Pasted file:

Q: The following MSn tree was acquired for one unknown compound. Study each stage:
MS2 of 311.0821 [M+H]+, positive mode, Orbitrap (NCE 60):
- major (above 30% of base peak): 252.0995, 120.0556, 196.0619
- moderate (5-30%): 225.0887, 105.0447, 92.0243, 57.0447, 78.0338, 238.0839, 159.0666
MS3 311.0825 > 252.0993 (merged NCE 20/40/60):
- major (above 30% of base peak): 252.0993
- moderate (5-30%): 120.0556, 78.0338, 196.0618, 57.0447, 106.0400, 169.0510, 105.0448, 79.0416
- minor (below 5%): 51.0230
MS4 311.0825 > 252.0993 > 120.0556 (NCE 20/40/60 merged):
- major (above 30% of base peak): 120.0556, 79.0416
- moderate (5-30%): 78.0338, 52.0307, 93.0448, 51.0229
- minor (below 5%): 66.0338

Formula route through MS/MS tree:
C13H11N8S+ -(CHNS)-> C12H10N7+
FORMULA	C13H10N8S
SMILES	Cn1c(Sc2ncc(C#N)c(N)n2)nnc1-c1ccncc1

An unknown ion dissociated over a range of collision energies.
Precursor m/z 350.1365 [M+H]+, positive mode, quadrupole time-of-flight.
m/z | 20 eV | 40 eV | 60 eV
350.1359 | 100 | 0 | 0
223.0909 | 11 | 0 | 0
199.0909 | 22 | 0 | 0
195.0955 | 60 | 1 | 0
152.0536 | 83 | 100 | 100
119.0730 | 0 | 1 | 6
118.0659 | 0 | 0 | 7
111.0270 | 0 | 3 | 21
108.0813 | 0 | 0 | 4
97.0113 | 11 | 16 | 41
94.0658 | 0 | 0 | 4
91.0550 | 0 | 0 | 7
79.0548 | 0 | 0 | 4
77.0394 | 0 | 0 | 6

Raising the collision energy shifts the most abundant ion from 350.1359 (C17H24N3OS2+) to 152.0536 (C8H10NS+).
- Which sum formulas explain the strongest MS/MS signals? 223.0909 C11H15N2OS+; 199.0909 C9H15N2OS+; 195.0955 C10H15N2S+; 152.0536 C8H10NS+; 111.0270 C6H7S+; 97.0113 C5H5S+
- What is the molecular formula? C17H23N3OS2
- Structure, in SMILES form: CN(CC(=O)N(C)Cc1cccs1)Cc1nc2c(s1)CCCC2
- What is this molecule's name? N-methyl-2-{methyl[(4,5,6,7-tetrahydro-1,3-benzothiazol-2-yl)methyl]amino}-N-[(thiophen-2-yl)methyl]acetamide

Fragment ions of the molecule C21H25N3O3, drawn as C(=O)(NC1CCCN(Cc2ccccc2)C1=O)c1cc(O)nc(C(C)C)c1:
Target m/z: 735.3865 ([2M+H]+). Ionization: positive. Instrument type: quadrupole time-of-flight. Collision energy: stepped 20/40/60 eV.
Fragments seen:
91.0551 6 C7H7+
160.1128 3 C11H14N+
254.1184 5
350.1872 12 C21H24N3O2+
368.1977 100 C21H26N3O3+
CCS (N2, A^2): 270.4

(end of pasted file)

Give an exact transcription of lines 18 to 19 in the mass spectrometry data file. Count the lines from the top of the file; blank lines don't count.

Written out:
Precursor m/z 350.1365 [M+H]+, positive mode, quadrupole time-of-flight.
m/z | 20 eV | 40 eV | 60 eV